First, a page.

Making a Leading Man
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Hollywood may have long ago left behind its studio system days, when leading men were manufactured on assembly lines, but star-making has changed less than you think. Behind every ascending actor is a team—usually an agent, a manager or two, a lawyer and a publicist—that obsessively works to build their client into the next Johnny Depp, Tom Cruise or Will Smith.
Channing Tatum, one of moviedom's best hopes for a new male superstar, is no exception. A former Chippendales-style stripper, Tatum, 31, will next appear in the comedy 21 Jump Street. But leading-man manufacturing has changed in one very important way: The success rate has plummeted. For over a decade now Hollywood has failed to mint a new heavyweight, the kind of actor who can anchor a blockbuster and repeat that feat over a prolonged period. Today's A list includes Denzel Washington, Brad Pitt, Leonardo DiCaprio and Adam Sandler, all of whom climbed into the cultural firmament 15 or more years ago. Daniel Craig may come the closest. Bond made Craig a star six years ago, but his movies outside of that franchise (Cowboys & Aliens, The Girl With the Dragon Tattoo) have been box office disappointments. In the last decade or so a cavalcade of men reached for the stratosphere and stalled: Orlando Bloom, Edward Norton, Jake Gyllenhaal, Josh Hartnett and Tobey Maguire.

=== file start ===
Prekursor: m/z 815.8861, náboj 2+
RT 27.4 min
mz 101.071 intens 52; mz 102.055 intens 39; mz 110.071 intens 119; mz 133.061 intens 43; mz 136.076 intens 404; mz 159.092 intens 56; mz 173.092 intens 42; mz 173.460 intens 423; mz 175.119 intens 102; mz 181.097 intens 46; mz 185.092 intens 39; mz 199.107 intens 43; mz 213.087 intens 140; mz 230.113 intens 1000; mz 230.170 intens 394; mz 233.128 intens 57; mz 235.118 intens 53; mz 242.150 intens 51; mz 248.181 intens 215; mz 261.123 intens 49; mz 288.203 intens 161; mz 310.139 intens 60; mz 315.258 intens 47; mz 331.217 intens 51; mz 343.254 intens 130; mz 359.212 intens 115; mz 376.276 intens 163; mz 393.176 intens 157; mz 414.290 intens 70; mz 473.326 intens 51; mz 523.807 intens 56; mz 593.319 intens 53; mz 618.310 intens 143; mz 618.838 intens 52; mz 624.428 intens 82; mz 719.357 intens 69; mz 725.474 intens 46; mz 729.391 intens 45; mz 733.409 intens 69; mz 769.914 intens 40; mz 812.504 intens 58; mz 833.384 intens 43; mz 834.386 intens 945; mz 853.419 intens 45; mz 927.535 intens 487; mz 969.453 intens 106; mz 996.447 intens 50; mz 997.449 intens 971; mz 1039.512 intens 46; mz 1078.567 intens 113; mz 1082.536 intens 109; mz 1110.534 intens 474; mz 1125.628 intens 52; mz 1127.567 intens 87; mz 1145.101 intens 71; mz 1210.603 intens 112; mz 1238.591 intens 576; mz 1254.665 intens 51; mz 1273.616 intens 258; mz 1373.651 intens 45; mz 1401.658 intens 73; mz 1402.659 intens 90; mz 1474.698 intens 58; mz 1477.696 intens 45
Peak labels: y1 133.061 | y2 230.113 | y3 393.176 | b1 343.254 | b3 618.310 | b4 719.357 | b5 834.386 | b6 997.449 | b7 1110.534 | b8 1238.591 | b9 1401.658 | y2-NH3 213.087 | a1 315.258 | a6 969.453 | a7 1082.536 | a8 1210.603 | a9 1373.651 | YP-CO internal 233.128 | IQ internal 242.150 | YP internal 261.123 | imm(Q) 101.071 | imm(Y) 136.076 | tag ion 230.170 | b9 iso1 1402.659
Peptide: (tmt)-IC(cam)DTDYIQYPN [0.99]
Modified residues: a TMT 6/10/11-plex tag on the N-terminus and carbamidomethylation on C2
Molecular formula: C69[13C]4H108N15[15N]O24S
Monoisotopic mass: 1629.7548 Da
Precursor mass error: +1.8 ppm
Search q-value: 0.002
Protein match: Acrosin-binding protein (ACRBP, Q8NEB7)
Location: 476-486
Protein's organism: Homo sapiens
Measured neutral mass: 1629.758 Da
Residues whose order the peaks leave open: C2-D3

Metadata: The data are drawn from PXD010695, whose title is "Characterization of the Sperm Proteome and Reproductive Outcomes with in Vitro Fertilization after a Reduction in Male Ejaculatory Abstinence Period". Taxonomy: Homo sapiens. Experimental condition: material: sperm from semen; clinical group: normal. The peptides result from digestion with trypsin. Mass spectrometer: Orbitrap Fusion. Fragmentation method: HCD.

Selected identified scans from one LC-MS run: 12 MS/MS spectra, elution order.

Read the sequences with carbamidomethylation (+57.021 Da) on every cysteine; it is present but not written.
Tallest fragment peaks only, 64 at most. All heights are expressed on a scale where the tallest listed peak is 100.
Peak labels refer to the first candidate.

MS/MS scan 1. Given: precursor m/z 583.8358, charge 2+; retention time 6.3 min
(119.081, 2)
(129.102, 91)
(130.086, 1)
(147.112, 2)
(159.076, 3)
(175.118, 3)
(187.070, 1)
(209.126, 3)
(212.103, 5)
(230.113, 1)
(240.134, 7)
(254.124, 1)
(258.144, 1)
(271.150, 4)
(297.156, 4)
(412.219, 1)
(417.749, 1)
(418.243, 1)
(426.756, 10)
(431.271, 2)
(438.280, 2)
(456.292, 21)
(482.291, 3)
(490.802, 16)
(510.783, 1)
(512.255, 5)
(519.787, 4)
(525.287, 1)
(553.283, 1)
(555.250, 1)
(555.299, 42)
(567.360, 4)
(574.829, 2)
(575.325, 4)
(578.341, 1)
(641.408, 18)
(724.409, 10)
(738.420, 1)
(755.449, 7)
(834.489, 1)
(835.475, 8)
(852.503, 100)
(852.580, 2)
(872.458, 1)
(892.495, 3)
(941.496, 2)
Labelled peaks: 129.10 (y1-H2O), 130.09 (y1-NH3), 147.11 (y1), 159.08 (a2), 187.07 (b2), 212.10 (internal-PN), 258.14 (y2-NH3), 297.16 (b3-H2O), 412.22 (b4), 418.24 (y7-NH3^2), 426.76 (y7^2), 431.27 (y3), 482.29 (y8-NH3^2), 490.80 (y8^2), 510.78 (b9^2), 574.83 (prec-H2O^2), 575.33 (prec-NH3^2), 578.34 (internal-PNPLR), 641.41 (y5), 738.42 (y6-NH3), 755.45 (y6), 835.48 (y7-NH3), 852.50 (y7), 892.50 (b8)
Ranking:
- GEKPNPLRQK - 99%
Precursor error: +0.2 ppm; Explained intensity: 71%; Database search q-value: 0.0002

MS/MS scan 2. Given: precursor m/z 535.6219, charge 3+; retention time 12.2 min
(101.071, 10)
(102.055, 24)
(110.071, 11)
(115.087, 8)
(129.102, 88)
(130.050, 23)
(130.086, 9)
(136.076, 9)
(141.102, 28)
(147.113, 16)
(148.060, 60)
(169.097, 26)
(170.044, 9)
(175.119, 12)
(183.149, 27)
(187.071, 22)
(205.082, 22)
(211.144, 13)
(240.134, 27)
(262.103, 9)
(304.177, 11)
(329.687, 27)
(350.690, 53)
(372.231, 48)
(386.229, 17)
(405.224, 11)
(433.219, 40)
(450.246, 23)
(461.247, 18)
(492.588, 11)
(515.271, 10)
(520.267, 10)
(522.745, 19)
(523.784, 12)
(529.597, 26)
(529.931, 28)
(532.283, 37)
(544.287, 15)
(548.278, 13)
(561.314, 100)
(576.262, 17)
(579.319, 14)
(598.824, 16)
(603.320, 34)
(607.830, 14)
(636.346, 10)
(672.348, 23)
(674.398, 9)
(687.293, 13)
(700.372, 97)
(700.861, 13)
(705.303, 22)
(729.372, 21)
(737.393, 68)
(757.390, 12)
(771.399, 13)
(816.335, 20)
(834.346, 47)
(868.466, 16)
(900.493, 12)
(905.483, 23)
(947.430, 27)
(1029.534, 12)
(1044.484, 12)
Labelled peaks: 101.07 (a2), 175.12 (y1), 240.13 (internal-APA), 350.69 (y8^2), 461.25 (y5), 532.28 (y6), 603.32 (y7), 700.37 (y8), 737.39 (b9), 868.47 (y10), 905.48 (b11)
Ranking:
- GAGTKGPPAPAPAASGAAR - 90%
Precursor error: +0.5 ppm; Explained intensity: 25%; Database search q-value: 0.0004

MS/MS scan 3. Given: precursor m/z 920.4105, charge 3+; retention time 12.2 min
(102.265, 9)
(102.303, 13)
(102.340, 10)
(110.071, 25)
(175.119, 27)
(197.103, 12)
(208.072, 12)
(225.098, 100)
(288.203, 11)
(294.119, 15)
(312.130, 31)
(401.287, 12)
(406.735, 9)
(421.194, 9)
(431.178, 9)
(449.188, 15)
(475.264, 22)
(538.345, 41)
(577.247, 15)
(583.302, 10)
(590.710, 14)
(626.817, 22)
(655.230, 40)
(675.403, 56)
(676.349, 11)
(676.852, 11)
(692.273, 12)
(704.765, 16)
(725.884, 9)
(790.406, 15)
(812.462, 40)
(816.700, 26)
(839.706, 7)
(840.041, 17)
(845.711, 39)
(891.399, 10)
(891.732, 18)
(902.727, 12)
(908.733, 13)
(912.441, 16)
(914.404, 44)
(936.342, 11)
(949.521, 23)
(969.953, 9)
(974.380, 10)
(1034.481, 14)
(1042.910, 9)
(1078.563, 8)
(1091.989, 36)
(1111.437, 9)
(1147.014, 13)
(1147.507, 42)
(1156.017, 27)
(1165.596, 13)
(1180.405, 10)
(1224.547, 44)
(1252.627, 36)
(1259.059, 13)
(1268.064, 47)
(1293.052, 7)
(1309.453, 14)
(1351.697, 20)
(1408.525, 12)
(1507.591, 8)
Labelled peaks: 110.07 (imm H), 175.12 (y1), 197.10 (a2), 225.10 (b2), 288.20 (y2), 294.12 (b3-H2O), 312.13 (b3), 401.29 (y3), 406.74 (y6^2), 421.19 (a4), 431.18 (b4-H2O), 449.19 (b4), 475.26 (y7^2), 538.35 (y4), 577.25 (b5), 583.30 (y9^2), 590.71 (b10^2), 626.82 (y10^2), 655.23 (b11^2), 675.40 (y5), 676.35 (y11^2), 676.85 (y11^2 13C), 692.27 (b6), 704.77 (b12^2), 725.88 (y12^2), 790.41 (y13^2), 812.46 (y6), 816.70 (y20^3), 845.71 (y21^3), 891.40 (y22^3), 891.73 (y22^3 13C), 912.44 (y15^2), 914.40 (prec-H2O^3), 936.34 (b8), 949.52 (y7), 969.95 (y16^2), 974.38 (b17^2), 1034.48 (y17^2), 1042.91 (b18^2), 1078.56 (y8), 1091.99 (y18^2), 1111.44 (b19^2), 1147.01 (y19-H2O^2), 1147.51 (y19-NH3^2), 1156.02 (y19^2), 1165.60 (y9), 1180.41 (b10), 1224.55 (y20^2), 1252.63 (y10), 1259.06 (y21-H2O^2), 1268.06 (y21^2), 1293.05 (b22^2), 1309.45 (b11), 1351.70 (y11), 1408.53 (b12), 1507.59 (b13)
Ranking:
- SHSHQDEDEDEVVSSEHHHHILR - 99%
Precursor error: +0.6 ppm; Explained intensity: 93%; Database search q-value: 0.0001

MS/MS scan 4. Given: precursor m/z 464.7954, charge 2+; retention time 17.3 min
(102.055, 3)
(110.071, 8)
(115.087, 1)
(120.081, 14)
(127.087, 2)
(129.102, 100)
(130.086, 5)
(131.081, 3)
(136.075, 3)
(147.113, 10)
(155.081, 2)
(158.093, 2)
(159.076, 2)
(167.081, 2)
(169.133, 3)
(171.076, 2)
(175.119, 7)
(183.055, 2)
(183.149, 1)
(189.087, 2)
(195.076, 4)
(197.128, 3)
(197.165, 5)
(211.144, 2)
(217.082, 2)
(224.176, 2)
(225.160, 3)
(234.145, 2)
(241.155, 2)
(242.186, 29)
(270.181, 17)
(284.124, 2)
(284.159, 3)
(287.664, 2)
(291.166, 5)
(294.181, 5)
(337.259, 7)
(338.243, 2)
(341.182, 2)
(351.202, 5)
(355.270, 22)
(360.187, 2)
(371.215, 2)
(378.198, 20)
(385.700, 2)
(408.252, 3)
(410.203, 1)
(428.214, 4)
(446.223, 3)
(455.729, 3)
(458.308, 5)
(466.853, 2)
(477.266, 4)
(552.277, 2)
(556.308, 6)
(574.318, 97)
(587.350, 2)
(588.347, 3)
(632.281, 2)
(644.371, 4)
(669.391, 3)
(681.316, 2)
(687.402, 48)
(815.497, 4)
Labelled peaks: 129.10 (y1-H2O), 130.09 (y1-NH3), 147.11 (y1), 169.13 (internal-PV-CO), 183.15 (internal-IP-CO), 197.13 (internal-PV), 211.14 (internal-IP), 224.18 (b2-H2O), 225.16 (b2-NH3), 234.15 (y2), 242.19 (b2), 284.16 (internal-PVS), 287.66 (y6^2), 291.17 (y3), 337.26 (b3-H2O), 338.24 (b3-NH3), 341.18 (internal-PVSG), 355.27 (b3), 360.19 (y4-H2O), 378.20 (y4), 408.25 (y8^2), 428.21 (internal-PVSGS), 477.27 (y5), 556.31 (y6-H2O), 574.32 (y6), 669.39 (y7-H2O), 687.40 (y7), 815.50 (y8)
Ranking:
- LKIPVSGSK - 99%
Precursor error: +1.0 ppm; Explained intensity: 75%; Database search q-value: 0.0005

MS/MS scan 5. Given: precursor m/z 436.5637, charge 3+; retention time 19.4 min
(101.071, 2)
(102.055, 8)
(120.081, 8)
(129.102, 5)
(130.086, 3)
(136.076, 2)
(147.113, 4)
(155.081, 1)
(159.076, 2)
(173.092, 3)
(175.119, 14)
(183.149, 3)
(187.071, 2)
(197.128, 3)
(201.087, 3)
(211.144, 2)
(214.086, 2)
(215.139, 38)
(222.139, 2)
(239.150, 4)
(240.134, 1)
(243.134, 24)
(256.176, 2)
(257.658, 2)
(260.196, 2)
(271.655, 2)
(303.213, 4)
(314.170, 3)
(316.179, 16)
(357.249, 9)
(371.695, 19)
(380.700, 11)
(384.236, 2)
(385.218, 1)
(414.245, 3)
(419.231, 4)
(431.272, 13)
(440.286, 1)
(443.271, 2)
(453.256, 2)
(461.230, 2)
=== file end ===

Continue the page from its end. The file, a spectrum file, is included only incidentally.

What's wrong? And does Tatum have any shot of beating the odds? Tatum, the Alabama-born son of a building-supplies salesman and an airline lost-baggage clerk, is practically living in multiplexes this year. In January he appeared in Steven Soderbergh's Haywire, which was a hit with critics if not audiences. Recently, Tatum starred as a husband trying to win back his wife in The Vow a smash with more than $142 million in global ticket sales. Next comes 21 Jump Street, which stars Tatum and Jonah Hill as blundering undercover narcotics cops. And Tatum plays a lead role in the sequel G.I. Joe: Retaliation, which arrives in June.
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